Rheumatoid arthritis (RA) affects 1% of the adult population worldwide and is three times more common among women. Women diagnosed with RA who are planning to conceive often face several challenges, such as the risk of disease flare-ups and the teratogenic effects on the offspring. During pregnancy, around 50 to 70% of women with RA experience an improvement in their condition, while some may experience worsening of the disease. Now, scientists at Northwestern Medicine have identified pre-pregnancy gene expression signatures that can predict the RA disease outcomes during pregnancy.
The study included both healthy women and women of Danish descent with RA who were planning to conceive and were part of a prospective pregnancy cohort in Denmark. The researchers analyzed gene expression levels using samples collected before pregnancy from 19 women with RA and 13 healthy women. Among the 19 women with RA, 14 showed significant improvement in their disease, while 5 experienced worsening during pregnancy. The weighted gene co-expression network analysis revealed a co-expression module associated with B cell function. This module exhibited a significant correlation with the aggravation of RA during pregnancy and showed significant enrichment of genes that exhibited differential expression between the groups of RA patients who improved and those who worsened. Additionally, an expression signature related to neutrophils was identified in the RA-improved group at the baseline.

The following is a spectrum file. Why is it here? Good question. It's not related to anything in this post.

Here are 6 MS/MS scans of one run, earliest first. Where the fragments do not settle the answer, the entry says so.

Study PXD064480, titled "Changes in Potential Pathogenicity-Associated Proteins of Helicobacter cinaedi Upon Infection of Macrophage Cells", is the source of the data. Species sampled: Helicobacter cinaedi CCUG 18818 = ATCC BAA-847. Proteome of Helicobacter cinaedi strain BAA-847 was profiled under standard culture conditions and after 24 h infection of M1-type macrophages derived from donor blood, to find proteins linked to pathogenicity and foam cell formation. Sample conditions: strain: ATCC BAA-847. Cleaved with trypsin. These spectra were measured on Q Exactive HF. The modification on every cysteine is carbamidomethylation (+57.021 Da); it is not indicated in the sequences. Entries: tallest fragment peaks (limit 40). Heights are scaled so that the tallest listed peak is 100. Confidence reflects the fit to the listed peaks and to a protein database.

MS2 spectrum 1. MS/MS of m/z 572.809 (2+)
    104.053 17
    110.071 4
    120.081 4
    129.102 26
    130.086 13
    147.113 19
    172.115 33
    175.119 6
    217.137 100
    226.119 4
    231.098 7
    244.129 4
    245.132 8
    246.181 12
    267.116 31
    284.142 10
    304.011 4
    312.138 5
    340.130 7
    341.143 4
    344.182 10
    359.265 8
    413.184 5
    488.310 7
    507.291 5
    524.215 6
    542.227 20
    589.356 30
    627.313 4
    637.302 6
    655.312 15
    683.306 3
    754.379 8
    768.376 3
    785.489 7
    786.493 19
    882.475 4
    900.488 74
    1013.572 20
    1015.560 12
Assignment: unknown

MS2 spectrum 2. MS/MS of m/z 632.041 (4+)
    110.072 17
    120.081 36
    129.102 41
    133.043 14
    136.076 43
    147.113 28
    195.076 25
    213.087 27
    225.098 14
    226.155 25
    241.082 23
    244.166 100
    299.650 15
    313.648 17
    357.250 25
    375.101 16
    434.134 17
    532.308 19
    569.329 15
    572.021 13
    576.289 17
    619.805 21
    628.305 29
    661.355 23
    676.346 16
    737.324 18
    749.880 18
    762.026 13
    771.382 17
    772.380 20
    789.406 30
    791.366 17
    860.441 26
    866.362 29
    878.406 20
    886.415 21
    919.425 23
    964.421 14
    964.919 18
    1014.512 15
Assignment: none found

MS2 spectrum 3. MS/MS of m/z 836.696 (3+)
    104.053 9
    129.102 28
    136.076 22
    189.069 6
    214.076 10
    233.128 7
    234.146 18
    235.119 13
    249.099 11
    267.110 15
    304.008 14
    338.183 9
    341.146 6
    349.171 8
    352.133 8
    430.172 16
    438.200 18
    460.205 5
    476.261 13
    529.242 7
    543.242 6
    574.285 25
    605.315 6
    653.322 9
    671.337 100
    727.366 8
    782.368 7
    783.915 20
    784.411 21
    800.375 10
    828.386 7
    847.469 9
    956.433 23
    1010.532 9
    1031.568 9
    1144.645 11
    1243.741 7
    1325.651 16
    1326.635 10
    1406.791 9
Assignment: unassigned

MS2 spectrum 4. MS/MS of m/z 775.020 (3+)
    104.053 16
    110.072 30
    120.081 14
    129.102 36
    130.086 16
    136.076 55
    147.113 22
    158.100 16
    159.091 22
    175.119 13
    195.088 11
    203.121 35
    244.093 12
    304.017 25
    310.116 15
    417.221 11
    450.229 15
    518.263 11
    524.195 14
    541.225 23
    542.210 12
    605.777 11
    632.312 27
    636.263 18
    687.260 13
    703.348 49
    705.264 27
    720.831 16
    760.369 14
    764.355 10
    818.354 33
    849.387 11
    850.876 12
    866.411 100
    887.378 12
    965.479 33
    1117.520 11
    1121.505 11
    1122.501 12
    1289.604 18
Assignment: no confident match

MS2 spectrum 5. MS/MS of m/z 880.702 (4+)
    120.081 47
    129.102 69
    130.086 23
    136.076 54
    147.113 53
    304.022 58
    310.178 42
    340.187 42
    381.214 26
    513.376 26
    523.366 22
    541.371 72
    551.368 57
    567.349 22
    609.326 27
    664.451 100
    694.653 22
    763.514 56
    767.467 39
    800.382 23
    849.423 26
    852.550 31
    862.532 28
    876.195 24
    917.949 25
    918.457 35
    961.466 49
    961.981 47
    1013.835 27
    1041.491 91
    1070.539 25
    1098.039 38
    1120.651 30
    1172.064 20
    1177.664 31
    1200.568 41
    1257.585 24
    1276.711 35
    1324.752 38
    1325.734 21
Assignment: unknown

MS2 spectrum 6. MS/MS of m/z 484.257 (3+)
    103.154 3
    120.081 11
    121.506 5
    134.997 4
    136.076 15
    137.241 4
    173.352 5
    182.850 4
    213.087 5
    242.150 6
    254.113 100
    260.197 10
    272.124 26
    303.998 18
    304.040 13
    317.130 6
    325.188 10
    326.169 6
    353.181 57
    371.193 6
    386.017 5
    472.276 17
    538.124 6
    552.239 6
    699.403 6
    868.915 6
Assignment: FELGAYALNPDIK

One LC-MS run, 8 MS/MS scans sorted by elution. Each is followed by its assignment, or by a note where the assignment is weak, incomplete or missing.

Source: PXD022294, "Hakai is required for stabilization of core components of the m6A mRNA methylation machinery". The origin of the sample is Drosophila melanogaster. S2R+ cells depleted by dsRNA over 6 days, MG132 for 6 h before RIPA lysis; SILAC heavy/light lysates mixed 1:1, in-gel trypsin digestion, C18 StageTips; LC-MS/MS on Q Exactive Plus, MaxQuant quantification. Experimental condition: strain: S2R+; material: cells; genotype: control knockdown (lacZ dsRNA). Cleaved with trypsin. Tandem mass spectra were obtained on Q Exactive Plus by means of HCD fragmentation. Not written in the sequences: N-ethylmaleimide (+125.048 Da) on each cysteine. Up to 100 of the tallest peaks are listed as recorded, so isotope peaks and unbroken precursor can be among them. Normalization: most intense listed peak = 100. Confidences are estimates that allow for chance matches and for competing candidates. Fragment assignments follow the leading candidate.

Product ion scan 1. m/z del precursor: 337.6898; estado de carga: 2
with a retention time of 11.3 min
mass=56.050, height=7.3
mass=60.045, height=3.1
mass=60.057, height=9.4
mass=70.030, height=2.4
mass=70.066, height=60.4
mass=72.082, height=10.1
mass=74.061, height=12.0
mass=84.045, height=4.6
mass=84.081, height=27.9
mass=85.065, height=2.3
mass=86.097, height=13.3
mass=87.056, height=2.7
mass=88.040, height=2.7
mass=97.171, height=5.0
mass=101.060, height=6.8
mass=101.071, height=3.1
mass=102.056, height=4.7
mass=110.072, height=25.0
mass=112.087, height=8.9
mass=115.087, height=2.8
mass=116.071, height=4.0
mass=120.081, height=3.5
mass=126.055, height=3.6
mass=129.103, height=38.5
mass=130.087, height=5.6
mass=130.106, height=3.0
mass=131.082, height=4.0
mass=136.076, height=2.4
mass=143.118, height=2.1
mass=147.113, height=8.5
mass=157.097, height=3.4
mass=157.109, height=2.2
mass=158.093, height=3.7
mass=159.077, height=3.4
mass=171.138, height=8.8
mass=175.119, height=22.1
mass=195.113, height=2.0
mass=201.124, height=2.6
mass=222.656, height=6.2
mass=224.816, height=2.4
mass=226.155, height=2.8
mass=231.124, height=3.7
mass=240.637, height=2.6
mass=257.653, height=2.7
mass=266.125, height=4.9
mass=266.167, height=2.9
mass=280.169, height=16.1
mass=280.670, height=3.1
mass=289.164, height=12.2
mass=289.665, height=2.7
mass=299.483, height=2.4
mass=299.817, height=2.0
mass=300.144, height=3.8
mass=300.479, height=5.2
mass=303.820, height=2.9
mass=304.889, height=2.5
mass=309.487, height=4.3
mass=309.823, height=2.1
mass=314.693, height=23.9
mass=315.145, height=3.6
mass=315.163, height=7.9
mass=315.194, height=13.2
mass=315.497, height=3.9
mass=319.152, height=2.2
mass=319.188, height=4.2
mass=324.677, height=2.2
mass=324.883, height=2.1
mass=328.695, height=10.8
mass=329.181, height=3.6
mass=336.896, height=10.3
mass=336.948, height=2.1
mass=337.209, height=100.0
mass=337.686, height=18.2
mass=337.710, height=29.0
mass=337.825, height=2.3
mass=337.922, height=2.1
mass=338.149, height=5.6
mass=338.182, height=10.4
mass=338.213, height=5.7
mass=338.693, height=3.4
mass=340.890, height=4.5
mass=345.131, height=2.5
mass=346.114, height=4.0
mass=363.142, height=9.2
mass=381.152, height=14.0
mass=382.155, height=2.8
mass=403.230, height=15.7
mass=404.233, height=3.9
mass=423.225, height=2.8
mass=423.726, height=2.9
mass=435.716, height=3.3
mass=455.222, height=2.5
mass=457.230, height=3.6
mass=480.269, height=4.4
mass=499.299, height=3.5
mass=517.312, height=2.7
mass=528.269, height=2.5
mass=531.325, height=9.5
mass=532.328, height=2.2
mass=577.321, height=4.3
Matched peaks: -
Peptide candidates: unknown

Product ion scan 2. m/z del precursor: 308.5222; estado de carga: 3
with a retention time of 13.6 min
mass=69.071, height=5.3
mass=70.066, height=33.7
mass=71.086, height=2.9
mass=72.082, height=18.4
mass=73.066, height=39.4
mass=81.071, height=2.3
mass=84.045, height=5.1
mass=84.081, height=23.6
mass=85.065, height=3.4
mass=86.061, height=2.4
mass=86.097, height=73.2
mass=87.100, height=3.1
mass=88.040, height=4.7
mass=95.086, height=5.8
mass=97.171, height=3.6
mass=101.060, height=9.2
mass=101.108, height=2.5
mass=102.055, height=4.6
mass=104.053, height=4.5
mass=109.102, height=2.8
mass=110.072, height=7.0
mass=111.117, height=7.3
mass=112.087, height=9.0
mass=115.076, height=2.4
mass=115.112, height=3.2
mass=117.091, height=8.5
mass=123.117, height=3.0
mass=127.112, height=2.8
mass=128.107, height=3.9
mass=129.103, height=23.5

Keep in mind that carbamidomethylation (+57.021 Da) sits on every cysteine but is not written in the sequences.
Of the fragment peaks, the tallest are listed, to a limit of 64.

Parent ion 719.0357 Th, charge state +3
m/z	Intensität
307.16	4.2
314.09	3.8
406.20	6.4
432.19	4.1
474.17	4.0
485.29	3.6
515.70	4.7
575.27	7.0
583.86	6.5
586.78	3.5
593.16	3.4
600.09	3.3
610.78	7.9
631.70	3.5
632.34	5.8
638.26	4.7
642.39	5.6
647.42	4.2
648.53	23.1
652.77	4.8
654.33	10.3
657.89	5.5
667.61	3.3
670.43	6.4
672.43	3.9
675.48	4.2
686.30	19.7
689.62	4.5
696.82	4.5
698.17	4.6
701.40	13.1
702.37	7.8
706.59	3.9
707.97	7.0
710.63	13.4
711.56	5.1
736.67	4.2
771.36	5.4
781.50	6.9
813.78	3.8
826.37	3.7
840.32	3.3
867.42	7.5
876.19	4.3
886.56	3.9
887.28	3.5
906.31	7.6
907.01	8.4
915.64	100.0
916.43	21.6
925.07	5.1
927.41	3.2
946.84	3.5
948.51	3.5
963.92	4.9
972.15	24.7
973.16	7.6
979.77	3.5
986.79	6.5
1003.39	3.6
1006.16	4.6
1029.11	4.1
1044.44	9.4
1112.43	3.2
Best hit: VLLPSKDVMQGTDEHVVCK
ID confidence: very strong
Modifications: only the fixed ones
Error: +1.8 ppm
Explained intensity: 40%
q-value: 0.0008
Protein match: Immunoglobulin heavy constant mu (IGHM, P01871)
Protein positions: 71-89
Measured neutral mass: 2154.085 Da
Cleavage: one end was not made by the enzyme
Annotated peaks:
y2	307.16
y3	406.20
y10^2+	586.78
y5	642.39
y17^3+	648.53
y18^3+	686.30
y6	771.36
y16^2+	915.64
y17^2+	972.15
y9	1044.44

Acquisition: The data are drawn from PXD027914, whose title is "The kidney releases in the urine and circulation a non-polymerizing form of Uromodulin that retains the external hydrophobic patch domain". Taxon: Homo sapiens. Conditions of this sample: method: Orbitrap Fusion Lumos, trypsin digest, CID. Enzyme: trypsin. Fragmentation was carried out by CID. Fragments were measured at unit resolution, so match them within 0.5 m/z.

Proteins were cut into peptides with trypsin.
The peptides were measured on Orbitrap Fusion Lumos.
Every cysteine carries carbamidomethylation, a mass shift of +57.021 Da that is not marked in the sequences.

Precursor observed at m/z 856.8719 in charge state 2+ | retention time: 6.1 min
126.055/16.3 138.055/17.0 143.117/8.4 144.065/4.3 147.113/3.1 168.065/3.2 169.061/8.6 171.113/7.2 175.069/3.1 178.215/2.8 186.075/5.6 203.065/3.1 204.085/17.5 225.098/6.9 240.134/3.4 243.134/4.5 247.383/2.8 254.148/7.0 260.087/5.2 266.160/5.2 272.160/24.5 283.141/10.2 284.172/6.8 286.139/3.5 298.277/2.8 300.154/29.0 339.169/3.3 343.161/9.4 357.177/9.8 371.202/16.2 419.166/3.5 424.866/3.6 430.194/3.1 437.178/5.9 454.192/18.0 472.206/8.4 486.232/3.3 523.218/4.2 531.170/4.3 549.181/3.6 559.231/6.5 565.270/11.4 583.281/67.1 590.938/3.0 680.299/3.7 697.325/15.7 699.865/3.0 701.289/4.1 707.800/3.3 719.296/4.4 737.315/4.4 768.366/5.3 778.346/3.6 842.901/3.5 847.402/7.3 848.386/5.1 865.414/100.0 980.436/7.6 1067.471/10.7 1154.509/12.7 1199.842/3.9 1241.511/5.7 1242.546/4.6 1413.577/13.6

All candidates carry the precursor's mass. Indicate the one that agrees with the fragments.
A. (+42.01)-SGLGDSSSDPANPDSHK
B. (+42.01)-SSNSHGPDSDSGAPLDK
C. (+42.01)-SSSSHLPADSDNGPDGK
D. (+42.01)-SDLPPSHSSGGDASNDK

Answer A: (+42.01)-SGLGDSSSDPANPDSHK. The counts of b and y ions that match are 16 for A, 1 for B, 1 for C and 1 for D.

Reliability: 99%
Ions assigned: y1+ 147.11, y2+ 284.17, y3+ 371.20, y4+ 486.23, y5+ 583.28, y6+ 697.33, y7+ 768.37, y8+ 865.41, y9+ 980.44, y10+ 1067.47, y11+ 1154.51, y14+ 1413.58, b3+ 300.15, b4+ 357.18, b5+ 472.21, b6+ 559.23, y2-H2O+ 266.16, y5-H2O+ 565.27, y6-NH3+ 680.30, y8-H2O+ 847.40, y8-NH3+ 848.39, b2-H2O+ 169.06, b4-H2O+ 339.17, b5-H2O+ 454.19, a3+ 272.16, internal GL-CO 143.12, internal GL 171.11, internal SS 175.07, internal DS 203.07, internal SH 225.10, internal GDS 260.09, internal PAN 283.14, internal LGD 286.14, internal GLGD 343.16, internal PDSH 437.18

A pilot study dataset published in the Journal of Rheumatology by Pathi et al. revealed that pre-pregnancy expression signatures of RA differed between women who subsequently showed improvement or worsening during pregnancy. This finding suggests that there may be inherent genomic differences influencing how pregnancy affects disease activity. Data and blood samples were collected from 11 women with RA and 5 healthy women both before pregnancy (T0) and in the third trimester (T3). The Clinical Disease Activity Index (CDAI) was employed to assess RA disease activity and RNA sequencing profiles were compared between the groups to identify RA-associated gene expression signatures at each time point. Among the 11 women with RA, 6 demonstrated improvements in their condition during T3, while 3 experienced worsening. In the RA-improved group, 73% of genes no longer exhibited RA-associated expression in T3.
The gene expression signatures identified before pregnancy represent potential biomarkers to predict the subsequent improvement and worsening of RA during pregnancy. This has important implications for personalized treatment during pregnancy. Predicting who will improve and who will worsen will help women in their pregnancy planning and will also help to focus treatment during pregnancy only on those women who are predicted to worsen.
According to the current study researchers, this field has not been well-studied, partly due to the difficulty of recruiting women for a pregnancy study before conception. In the future, they plan to conduct a study in a larger cohort of women to validate these findings. Additionally, the researchers are working to unravel the reasons behind the improvement of RA during pregnancy.
- Wright M, Smed MK, Nelson JL, Olsen J, Hetland ML, Jewell NP, et al. Pre-pregnancy gene expression signatures are associated with subsequent improvement/worsening of rheumatoid arthritis during pregnancy. Arthritis Research & Therapy. 2023 Oct 4;25(1):191
- Pathi A, Wright M, Smed MK, Nelson JL, Olsen J, Hetland ML, et al. The rheumatoid arthritis gene expression signature among women who improve or worsen during pregnancy – a pilot study. J Rheumatol. 2021 Jul;48(7):985–91